What do you want to know when you ask, "Anyone have experience with ... ?"

Discussion in 'Digital Photography' started by Frank ess, Dec 11, 2004.

  1. Frank  ess

    Frank ess Guest

    Suppose Santa grants my wish and brings me a new dSLR and a couple-three
    nice lenses. I don't have the expertise to do a full-on lp/mm
    exploration, nor a Web site to present results for public edification
    (yet). I do expect to spend a number of fairly big chunks of my valuable
    and fast-depleting time putting the hardware through its paces and
    learning how to get it near the hoops professional photographers make it
    jump through.

    I'm not as good at Menus as I am at Recipes. I'd appreciate guidance as
    to some (relatively) simple procedures to go through as a path to
    familiarization, with the added benefit of adding some (possibly) useful
    "data" to the pool.

    I have no illusions about authoritative, scientific rigor; however, I do
    have some skill at observing and recording events. I don't want to do a
    "review" - plenty of those out there already. Maybe I'm asking, "What do
    the reviews omit, and can I fill the blanks?"

    What events should I create, subject the machinery to, and be able to
    report on?

    I'm thinking:

    Out-of-box experience

    Some "standard" scene photographed under xxx conditions with each lens,
    at zoom limits and standard intermediate focal lengths, f-stops ...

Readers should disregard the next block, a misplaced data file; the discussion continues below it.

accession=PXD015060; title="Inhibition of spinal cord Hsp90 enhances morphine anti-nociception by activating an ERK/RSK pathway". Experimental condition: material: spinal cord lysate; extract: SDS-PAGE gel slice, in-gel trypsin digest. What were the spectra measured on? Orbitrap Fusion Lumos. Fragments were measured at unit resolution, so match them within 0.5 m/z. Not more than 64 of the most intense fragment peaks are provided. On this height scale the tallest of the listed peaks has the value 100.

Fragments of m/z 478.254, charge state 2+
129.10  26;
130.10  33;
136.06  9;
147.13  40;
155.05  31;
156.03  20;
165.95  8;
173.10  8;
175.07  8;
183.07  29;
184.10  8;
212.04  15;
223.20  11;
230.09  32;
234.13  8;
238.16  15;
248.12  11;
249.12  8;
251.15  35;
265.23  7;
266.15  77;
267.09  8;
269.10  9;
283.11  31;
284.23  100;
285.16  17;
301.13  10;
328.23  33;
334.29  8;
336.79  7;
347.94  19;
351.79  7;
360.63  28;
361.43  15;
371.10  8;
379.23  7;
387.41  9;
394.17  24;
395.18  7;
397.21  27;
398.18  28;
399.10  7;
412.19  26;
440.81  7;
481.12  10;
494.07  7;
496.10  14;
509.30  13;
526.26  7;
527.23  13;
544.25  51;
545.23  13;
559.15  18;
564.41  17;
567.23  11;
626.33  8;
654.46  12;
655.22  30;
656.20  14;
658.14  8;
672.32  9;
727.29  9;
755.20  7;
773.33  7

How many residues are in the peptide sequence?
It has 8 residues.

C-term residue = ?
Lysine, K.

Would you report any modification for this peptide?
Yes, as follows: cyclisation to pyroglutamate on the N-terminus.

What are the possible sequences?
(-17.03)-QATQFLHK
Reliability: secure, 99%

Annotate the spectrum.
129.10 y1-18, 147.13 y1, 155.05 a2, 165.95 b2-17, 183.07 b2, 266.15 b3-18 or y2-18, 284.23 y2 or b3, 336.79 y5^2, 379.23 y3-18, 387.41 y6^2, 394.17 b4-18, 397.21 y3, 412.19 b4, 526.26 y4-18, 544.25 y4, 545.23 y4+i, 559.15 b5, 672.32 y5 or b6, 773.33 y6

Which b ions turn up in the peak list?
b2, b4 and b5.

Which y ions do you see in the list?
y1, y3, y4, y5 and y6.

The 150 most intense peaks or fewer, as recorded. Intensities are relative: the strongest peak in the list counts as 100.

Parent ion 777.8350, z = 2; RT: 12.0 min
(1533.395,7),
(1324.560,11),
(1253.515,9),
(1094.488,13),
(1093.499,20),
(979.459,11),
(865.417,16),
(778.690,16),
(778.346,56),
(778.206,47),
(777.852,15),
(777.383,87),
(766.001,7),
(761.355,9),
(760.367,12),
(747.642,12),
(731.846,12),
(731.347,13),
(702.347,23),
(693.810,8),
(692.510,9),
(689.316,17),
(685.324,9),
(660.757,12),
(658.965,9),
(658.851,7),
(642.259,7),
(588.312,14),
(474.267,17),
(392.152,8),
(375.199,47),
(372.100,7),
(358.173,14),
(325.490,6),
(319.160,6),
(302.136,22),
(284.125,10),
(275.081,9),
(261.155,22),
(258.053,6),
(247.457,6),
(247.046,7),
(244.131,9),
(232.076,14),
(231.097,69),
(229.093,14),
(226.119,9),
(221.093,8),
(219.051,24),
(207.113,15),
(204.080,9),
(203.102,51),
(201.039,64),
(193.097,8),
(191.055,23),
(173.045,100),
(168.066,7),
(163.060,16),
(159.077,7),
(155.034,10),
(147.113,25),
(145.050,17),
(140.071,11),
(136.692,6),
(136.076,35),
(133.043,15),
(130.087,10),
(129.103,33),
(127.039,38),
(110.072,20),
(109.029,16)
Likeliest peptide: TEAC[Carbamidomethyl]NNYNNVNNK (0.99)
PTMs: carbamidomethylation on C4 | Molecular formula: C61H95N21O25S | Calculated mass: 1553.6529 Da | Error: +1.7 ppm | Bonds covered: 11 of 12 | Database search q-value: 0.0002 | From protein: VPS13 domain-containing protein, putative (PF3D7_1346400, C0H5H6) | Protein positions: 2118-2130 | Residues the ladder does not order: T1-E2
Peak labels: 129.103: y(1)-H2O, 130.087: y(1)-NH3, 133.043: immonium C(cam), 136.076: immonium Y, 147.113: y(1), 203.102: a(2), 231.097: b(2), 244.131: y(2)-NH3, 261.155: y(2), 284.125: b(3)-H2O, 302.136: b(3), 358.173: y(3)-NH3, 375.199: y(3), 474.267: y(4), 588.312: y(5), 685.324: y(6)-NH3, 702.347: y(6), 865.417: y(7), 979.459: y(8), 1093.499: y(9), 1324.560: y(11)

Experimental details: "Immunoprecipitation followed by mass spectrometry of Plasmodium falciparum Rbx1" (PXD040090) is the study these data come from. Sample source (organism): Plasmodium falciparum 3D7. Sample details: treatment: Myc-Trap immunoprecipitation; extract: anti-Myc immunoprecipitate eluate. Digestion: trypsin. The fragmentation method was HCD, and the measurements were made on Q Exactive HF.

Real-life nature walk over the same course, photo-ing the same scenes

    Pictures of the equipment in familiar surroundings with objects of
    known, familiar size in the frame

    et cetera

    I don't really like those ideas. What can I do that would be of use to
    you? Go ahead and say, "Nothing," if that's your answer.
    Frank ess, Dec 11, 2004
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  2. Frank  ess

    Jeremy Guest

    Like OUR time is not as valuable as yours?

    Try reading the manual.
    Jeremy, Dec 11, 2004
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  3. Frank  ess

    Mark² Guest

    You didn't read him correctly at all, Jeremy.
    He was offering to do testing on equipment for OUR information...
    ....in order to fill in typical gaps found in reviews that are widely
    available to us.
    This was a very nice offer, and one which deserves some attention, rather
    than a quick, rude reaction.
    Mark², Dec 11, 2004
  4. A couple of images I would like to see is of a brick wall or a patterned
    suit...things that might show a moiré pattern. And try a shot of a pole
    going diagonal across the frame so we can judge sharpness. I like to
    download original images...RAW if Photoshop will open them...Tiff otherwise.
    Gene Palmiter, Dec 11, 2004
  5. Frank  ess

    Frank ess Guest

    .... and the horse you rode in on, Mr Tin Ear.
    Frank ess, Dec 11, 2004
  6. Frank  ess

    Ed Ruf Guest

    Say it ain't so, Frank! You're not going/coming over to the enemy... :)
    Actually, hope you get what you wish, though I'm curious given your stance